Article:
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Employers will be able to get their open positions in front of job seekers earlier in their search after a recently announced integration between LinkedIn and Microsoft Word.
The new tool is called Resume Assistant, and it presents open jobs to candidates at the very beginning of their search process, when they are polishing up their resumes in Microsoft Word, which more than 80 percent of professionals use to update their resumes.
As job seekers work on their resumes in Word, they'll see job postings based on the role and industry mentioned in the resume and can go directly to those job posts without having to begin a web search.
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"For the last dozen years or so, we've thought of Google as the starting point for most job searchers," said Joel Cheesman, a recruiting technology industry veteran and the founder of Ratedly, which monitors anonymous employee complaint websites. It's common knowledge that high SEO rankings on Google equate to job board success, and Google itself has recently crashed the job search engine space by launching Google for Jobs.
"Certainly nothing could leapfrog Google as the starting point for job searches, right?" Cheesman asked. "Wrong. For a large percentage of people, the creation of a resume is ground zero for searching and applying to jobs. Putting job openings in front of users creating a resume, and customizing those jobs based on the content of the resume, is simply brilliant. This move forces employers to consider posting their jobs on LinkedIn if they weren't before. Failing to do so risks invisibility."
Job seekers updating their resumes will also be reminded that they can signal to recruiters that they're open to new opportunities by switching on the Open Candidates feature on LinkedIn. Open Candidates lets users announce to recruiters their openness to changing jobs, while keeping that information hidden from their current employer. Since launching Open Candidates in October 2016, more than 10 million members have used the feature, according to LinkedIn.
Resume Assistant is not just a win for LinkedIn and employers however. Its core function is to help job seekers craft tailored resumes that will get noticed. "Updating a resume can be agonizing, especially for those making a career transition from one field to another," said Kumaresh Pattabiraman, director of product management, careers at LinkedIn. "Job seekers want to represent themselves, their skills and experiences the best that they can—after all, a resume will go through a wide range of reviews, both by humans and automated application systems."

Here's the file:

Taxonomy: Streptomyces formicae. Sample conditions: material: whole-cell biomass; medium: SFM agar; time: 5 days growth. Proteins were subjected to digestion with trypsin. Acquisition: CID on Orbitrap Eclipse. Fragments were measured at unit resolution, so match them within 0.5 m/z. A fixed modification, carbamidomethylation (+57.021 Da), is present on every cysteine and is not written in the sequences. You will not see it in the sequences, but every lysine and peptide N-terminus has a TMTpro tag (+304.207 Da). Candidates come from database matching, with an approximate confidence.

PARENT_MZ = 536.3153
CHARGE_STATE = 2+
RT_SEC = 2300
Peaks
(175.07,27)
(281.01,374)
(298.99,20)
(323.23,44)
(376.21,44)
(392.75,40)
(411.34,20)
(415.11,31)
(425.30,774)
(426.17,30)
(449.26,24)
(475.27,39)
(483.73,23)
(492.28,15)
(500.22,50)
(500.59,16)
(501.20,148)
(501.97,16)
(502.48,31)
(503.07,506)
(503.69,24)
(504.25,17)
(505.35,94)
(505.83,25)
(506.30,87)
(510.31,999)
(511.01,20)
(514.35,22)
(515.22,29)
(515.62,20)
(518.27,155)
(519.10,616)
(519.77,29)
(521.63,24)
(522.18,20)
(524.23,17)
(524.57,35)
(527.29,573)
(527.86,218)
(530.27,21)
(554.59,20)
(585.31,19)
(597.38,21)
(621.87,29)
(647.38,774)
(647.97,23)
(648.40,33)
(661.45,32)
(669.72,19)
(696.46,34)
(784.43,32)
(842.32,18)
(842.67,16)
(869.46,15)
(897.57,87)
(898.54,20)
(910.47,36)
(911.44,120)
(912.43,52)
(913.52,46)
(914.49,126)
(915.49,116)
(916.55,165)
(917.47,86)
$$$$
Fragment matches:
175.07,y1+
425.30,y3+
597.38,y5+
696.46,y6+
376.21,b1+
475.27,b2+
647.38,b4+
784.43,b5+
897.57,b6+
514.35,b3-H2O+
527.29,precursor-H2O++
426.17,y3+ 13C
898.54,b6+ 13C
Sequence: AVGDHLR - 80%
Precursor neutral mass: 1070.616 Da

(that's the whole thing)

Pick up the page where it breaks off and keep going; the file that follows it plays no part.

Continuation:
LinkedIn provides examples of profiles related to the position being sought to help job seekers perfect their resumes. "Our research has shown that one of the hardest parts of working on a resume is knowing how to describe what you've done," said Katie Sullivan, senior program manager for Microsoft Word at Microsoft. "People might suffer from the blank-page syndrome, or they may not know the best way to describe their experience and accomplishments effectively."
Sullivan explained that the Resume Assistant uses machine learning and data analytics based on millions of LinkedIn profiles to suggest to those updating their resumes the most in-demand skills for the type of job they are seeking and examples of relevant work experience so they can showcase their best work. And it's all done within Word to stay focused on the task. The tool also connects with LinkedIn's freelance platform, for help with writing resumes, interviewing and career coaching.
"In addition to being able to better align a resume and personal brand to the open jobs that are available, the tool encourages the job seeker to write their own resume," said Angela Copeland, a Memphis, Tenn.-based career coach and CEO of Copeland Coaching. "I often talk to people who want to hire a resume writer. Ultimately, I think it's in the best interest of the candidate to manage their own resume creation to ensure that the version of themselves they wish to put out there gets out there." For that reason, she hopes that people won't overly rely on the technology when creating their resume.
Cheesman predicts the competition will move fast to replicate LinkedIn's Resume Assistant. "I'll be surprised if both Google Docs and Facebook don't replicate this by the time we say goodbye to 2018. And I suspect job boards of significance will copy this feature within the same amount of time."
Resume Assistant is currently available to those in the Office 365 Insiders program and will be available more broadly in early 2018.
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